On leaders and sovereignty

They say it’s lonely at the top. And with the battles that Joshua had to fight – including, as we saw this week with Achan, within his own people – having to carry out God’s judgment, it would be easy to think that Joshua must have been a lonely leader.

It’s early days, being as we’re only 10 chapters in, but I honestly don’t think he would have been as lonely and perhaps isolated as Moses was (remember when Moses’ father-in-law counselled him to appoint assistants because he was spreading himself out too thin?). Joshua was a good apprentice; he learned well, and he learned to trust God in everything – even in what seemed like ridiculous orders (“March around the city… seven times, with the priests blowing the trumpets”, for example, and “Hold out toward Ai the javelin that is in your hand”) and hard orders (“…totally destroyed…just as the Lord had commanded”). He did make mistakes – he was cocky and forgot to consult the Lord when he made a treaty with the Gibeonites – but he humbled himself, and was obedient. And he publicly testified about God’s power and faithfulness, and led his people in the reading of God’s Law.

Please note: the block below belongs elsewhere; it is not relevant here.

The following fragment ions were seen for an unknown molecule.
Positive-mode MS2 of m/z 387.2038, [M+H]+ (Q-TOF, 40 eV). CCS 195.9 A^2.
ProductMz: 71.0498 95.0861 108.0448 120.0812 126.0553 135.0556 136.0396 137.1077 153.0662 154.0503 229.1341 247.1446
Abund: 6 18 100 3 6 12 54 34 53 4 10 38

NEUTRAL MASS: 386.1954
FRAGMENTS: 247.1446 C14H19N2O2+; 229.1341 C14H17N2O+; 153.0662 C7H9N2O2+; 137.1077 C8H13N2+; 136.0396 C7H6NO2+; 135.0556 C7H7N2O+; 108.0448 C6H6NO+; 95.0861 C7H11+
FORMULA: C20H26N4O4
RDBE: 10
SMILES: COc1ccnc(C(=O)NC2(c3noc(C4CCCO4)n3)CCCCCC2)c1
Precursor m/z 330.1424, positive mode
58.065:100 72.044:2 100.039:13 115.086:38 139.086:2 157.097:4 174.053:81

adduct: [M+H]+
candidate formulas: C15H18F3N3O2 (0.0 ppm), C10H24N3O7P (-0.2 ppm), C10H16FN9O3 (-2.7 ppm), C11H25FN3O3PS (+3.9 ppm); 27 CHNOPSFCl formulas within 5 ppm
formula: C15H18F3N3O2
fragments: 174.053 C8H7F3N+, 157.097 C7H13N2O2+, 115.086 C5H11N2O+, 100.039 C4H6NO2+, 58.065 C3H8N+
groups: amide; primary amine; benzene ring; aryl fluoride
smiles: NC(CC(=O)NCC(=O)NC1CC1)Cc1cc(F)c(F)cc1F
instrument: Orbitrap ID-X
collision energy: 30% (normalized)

Obviously I’m crushing on Joshua. But that’s not the real reason I’m recounting his character as a leader. Juxtapose Joshua with some of the world’s leaders today – the pompous and racist wannabe-President, the crass and murderous actual President, the world bully who refuses to respect borders – and my heart just breaks for the broken world we live in. “Surely the Lord was fighting for Israel” – I can only trust this for His people, that where there are leaders who are the opposite of Joshua, God is sovereign, and He says to us, too: “Do not be afraid. Do not be discouraged, for the Lord your God will be with you wherever you go.”

On a much less serious note, here’s a world leader who won’t fill your heart with dread:

Photo courtesy Justin Trudeau/Twitter. And you must read this from The New Yorker 🙂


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